There really is insufficient evidence to support the claim that the plaintiff intermeddled in Mr Ma’s business and this head of the counterclaim must fail.
The City Gardens property
On the defendant’s own case, there is simply no basis for this claim. What she says, and I have not accepted it, is that Mr Ma lent the plaintiff $400,000 towards the purchase of this property. Even if that were true, it would not have entitled him to any claim on the property. If he had made a contribution which gave rise to a resulting or constructive trust that would be a different matter, but that has never been suggested. This head of claim fails.
The Allway Gardens property
Again, the evidence is sketchy and conjectural, and attempts were made to bolster it by going outwith the ambit of the witness statement. There really is nothing in the witness statement about this property, although it is averred in the Amended Defence and Counterclaim that Madam Yuen acknowledged that she was holding the property on trust, and promised to repay Mr Ma the full sale proceeds when she sold the property in 1996. After the sale, Madam Yuen paid the deposit for the sale of the Allway Gardens property, i.e. $250,000 to the plaintiff as the plaintiff admitted to the defendant, and the balance of the sale proceeds in the total sum of $2,250,000 had also been paid to the plaintiff.
In evidence, the defendant could only say that she did not know what had happened to the proceeds of the sale.
There are some handwritten documents relating to this matter, which the defendant apparently found after Mr Ma’s death. They bear to be signed by Madam Yuen and dated 13 May 1995. In the first one, she acknowledges that she borrowed RMB 2 million from Mr Ma and used the Allway Gardens property to secure the loan. In the second, she states that she is unable to repay the loan and unconditionally assigns the property to Mr Ma.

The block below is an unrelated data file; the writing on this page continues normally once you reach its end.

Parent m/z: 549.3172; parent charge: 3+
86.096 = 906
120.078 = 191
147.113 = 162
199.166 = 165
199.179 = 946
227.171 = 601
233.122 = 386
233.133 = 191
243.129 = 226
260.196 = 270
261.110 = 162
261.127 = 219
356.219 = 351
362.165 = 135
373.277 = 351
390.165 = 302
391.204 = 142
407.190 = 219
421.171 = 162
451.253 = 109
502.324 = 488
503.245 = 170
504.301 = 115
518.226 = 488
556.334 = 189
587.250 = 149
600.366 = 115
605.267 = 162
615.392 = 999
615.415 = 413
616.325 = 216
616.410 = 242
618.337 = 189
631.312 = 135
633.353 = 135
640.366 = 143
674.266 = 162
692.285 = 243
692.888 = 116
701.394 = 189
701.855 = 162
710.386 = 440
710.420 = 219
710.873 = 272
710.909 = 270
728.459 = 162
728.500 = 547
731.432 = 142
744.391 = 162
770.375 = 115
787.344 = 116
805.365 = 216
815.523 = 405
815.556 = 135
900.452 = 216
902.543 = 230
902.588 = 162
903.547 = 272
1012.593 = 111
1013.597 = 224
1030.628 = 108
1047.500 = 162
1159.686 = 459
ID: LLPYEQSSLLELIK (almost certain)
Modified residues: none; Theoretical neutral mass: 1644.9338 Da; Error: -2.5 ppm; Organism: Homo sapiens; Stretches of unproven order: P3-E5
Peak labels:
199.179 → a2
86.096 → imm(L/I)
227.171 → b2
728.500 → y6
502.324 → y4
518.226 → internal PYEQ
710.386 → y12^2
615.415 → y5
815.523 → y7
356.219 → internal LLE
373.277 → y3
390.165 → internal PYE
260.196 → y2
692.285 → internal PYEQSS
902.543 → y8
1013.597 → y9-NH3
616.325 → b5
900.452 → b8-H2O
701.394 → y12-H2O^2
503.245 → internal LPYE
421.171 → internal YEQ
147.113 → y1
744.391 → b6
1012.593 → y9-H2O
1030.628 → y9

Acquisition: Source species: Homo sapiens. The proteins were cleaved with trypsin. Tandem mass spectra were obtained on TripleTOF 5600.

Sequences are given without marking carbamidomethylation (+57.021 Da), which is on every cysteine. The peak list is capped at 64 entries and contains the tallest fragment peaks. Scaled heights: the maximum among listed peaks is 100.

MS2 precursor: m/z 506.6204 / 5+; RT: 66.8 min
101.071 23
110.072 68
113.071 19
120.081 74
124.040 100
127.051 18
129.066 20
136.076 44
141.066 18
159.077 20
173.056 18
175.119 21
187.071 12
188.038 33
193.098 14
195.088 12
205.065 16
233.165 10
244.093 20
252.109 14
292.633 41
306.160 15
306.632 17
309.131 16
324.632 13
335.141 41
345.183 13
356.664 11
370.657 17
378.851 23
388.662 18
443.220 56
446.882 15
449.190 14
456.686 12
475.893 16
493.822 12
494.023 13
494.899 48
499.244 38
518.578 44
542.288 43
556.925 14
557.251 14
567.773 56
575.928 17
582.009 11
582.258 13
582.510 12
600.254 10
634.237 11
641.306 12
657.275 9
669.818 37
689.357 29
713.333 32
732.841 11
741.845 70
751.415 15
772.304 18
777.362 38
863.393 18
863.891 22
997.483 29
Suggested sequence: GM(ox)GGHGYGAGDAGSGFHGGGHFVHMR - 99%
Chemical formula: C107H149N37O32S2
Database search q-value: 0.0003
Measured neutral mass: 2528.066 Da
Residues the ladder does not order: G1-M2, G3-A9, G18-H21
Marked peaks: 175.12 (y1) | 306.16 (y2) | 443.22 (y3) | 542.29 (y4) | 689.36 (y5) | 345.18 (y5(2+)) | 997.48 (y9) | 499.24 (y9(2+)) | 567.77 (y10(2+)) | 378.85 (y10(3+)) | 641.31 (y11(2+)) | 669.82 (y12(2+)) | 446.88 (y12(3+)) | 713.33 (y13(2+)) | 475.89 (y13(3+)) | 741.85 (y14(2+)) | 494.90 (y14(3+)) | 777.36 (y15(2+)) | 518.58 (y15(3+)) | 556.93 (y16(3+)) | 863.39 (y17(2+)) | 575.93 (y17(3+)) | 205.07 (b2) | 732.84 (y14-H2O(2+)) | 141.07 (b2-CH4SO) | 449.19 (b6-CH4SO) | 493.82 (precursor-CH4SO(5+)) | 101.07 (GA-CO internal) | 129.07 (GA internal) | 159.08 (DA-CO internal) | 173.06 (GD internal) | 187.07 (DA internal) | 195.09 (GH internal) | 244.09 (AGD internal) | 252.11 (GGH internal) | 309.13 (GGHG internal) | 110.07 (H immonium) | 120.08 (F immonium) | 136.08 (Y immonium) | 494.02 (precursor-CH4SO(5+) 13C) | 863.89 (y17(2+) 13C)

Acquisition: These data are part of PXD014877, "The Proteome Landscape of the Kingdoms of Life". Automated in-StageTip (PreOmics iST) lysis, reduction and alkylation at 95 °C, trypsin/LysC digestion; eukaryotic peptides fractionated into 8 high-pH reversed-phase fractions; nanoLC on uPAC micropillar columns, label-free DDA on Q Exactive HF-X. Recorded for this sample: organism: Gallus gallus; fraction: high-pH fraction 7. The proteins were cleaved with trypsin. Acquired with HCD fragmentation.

It is the evidence of the plaintiff that, so far as she knew, the property belonged to Madam Yuen. It was only later that she came to know of the documents, after Mr Ma had died. When Madam Yuen sold the property in May 1996, $250,000 was lent to the plaintiff for the operating costs of the business of Mr Ma. She paid $170,000 to Madam Yuen in the latter half of 1996 and, at Madam Yuen’s request, she paid $80,000 to Allan Ma, the son of Mr Ma and the defendant. She did not receive the rest of the sale proceeds.
The plaintiff has produced bank records to show remittances to Madam Yuen and Allan Ma. I accept her evidence that this is how she dealt with the money she received. There is no evidence that she ever received the balance, and she says she did not receive it. This head of claim also fails.
The Beijing property
Again, this is based on guesswork, and the fact that Mr Ma paid the purchase price of this property in Beijing.
The plaintiff’s explanation is that this was done for convenience. The price was US$179,500. When she mortgaged the City Gardens property and paid off her company housing loan, she instructed her solicitors to pay the balance of $1,514,441.13 to Mr Ma so that he could pay for the Beijing house on her behalf. The solicitors drew a cheque in favour of Mr Ma. Copies of the completion statement, her instructions to the solicitor, the cheque and the receipt are all in evidence. After paying for the house, there was a small balance left, some of which was applied towards utility deposits, stamp duty and lawyers fees, and the balance was repaid to the plaintiff. The cheque for this repayment has been produced.
There is simply nothing to support the averment that Mr Ma lent the plaintiff money to buy the Beijing property. Her explanation is clear, and supported by documents. This head of the counterclaim also fails.
There will be judgment in favour of the plaintiff for $1,347,944.71 with interest at prime rate plus 1% from the date of the Writ until the date of judgment and thereafter at the judgment rate; and costs to be taxed if not agreed.
The defendant’s counterclaim is dismissed with costs to the plaintiff to be taxed if not agreed.
The plaintiff’s own costs are to be taxed in accordance with the Legal Aid Regulations.
Mr Jeremy S.K. Chan, instructed by Messrs Johnson, Stokes & Master, for the Plaintiff.
Miss Yanky Lam, instructed by Messrs Chung, Fong & Co., for the Defendant.